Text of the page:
Dr Trent Yarwood1,8,9,10 Dr Daniel Stefanski1,2, Ms Sahra Ashley1, Mr Hunter Scammell1, Dr Minyon Avent1,4, Ms Bonnie Smith1, Ms Stacey McNamara1, Dr Kathryn Daveson5,6, Dr Krispin Hajkowicz7,4,
1Queensland Statewide Antimicrobial Stewardship Program, Brisbane, Australia,
2Gippsland Infectious Diseases, Gippsland, Australia,
3Queensland Childrens Hospital, South Brisbane, Australia,
4Centre for Clinical Research, University of Queensland, Brisbane, Australia,
5Australian Commission for Safety and Quality in Healthcare, Sydney, Australia,
6Infectious Diseases Unit, Canberra Hospital, Canberra, Australia,
7Infectious Diseases Unit, Royal Brisbane and Womens’ Hospital, Brisbane, Australia,
8Rural Clinical School, University of Queensland, Cairns, Australia,
9College of Medicine and Dentistry, James Cook University, Cairns, Australia,
10Infectious Diseases Unit, Cairns Hospital, Cairns, Australia
Antimicrobial resistance is recognised as a major threat to health and to the sustainability of modern healthcare. Antimicrobial stewardship (AMS) programs are an important strategy to optimise antibiotic use, and have been shown to reduce patient morbidity and mortality through improved use of antimicrobials.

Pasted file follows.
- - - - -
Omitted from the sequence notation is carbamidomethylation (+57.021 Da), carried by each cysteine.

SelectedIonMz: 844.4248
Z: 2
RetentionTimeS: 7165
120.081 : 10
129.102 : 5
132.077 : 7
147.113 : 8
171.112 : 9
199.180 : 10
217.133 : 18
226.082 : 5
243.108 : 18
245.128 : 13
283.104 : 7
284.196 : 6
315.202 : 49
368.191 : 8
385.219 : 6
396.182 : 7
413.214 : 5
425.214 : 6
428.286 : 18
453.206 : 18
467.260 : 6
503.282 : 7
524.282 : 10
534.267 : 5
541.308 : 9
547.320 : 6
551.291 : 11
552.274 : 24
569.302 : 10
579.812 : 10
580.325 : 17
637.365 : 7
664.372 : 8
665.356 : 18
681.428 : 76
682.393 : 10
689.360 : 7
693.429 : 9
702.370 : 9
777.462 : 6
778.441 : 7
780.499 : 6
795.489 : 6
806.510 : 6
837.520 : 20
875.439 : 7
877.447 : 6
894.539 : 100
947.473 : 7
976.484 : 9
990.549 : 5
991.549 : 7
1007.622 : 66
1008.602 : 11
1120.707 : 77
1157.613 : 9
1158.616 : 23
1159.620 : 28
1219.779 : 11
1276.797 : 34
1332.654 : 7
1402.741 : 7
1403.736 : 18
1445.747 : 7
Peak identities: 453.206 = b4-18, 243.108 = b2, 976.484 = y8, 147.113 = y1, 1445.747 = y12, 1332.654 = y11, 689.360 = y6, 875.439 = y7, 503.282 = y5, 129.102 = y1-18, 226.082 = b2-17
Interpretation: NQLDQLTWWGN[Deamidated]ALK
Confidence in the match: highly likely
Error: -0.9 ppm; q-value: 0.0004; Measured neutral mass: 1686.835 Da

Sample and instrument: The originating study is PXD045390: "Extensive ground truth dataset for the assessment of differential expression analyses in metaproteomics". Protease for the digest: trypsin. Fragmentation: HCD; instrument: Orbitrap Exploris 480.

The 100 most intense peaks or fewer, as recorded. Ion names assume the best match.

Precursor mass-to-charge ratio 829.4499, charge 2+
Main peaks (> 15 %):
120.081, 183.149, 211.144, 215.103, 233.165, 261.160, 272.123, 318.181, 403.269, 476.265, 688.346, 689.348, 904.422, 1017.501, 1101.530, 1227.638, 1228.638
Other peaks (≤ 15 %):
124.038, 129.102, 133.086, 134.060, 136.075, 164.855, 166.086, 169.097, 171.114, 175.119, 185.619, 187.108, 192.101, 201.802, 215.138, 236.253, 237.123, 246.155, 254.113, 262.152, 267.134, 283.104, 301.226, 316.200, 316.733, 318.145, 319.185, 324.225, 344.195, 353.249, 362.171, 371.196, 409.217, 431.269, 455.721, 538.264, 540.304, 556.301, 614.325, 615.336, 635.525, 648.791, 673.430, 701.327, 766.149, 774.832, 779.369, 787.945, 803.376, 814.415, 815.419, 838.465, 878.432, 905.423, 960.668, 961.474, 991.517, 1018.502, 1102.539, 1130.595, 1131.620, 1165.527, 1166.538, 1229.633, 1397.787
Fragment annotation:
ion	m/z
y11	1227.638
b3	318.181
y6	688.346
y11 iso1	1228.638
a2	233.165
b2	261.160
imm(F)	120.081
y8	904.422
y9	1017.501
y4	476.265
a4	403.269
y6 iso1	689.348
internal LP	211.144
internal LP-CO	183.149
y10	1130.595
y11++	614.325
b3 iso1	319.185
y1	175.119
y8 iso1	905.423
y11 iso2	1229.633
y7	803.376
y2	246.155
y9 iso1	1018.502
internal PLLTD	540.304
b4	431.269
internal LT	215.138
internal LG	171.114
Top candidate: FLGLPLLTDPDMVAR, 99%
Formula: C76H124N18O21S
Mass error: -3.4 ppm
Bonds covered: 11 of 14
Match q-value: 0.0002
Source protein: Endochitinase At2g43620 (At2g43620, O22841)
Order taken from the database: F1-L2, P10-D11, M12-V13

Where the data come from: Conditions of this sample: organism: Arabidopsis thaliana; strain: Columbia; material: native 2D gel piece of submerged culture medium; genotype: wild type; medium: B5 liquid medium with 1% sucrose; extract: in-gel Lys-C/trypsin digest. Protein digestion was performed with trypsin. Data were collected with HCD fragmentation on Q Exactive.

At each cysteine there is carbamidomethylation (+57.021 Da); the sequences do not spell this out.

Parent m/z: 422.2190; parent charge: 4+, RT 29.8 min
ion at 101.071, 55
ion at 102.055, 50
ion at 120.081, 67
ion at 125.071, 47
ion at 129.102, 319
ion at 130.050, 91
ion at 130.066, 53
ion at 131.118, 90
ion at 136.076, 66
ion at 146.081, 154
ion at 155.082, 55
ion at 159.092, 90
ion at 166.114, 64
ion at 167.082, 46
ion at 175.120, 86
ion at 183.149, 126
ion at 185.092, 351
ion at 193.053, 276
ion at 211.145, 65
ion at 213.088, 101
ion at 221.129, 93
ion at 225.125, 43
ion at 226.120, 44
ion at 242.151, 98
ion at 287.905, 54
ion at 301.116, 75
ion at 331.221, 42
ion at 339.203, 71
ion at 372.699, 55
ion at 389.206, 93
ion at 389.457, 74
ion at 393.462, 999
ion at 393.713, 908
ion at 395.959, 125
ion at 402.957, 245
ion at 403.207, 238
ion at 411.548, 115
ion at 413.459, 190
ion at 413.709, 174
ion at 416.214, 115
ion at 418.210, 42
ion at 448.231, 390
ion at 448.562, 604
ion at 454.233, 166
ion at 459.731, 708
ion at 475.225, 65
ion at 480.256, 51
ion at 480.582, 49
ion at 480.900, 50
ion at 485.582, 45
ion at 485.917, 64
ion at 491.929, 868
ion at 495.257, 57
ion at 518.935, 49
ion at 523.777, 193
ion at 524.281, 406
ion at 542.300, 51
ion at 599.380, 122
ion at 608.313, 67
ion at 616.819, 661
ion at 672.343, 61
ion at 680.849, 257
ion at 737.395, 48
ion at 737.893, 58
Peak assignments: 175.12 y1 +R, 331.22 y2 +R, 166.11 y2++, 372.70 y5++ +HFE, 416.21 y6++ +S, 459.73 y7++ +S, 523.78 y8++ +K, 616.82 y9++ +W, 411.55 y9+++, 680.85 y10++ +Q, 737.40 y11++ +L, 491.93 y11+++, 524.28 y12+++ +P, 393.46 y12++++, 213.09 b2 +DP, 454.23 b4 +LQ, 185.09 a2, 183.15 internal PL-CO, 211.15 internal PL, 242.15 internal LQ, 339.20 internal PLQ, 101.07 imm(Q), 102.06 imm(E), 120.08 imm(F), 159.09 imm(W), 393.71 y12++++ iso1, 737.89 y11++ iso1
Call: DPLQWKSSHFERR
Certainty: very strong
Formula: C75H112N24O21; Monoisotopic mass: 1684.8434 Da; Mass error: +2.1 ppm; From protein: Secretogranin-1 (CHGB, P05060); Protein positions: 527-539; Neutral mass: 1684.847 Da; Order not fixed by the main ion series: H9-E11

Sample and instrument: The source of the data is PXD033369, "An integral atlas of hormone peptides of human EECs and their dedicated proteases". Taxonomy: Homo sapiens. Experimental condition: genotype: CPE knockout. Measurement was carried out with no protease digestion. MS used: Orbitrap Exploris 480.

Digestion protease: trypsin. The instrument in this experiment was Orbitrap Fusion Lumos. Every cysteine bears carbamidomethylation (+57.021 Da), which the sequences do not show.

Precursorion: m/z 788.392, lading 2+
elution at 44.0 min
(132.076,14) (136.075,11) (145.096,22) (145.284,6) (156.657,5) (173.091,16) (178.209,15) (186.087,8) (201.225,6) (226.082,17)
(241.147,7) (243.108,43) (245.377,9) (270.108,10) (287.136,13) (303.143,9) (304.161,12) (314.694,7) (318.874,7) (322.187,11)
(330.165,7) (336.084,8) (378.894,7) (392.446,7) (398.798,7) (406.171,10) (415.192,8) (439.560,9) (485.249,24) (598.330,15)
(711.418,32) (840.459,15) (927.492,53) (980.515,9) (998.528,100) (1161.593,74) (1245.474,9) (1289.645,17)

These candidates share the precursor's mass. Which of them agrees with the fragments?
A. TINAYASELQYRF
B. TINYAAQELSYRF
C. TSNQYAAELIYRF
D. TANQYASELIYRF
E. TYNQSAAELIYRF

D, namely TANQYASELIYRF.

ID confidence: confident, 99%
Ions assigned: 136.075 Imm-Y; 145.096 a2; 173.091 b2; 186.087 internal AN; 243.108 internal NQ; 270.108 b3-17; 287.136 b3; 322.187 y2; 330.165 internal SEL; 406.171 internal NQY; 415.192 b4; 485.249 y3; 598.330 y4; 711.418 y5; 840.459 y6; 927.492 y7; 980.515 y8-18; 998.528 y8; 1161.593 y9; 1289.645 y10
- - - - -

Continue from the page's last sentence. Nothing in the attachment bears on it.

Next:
AMS programs are frequently directed by specialist infectious diseases physicians or clinical microbiologists, with the support of specialist antimicrobial pharmacists. However, these highly specialised staff are usually based in larger, often metropolitan centres. Surveillance data suggest that rates of some drug-resistant pathogens may be higher in rural and remote areas, and that there is significant difference in patterns of antimicrobial use between remote and metropolitan areas. Resources and staffing are constrained in remote areas – with few (if any) pharmacists or infection control practitioners.
We report on the implementation of a regional/remote hospital antimicrobial stewardship program, delivered predominantly via telehealth, and some of the lessons learnt during this process.
Antimicrobial stewardship is a critical tool to implement across the healthcare system, and the different nature of healthcare in regional and remote areas requires an approach very different to that used in metropolitan hospitals. A statewide program of this kind can be successfully delivered via telehealth from a larger centre, providing improved patient care and cost savings to regional health services. Similar programs should be considered as an important step towards equity for patients living in other rural and remote areas.
Trent Yarwood is an infectious diseases physician, who practices in Cairns, and is the clinical director of the Queensland Statewide Antimicrobial Stewardship Program. His clinical interests include HIV medicine, infection prevention, the public health management of drug-resistant infection and digital health. He is a Senior Lecturer with the University of Queensland’s Rural Clinical School and James Cook University’s College of Medicine and Dentistry, and senior medical advisor to Future Wise Australia.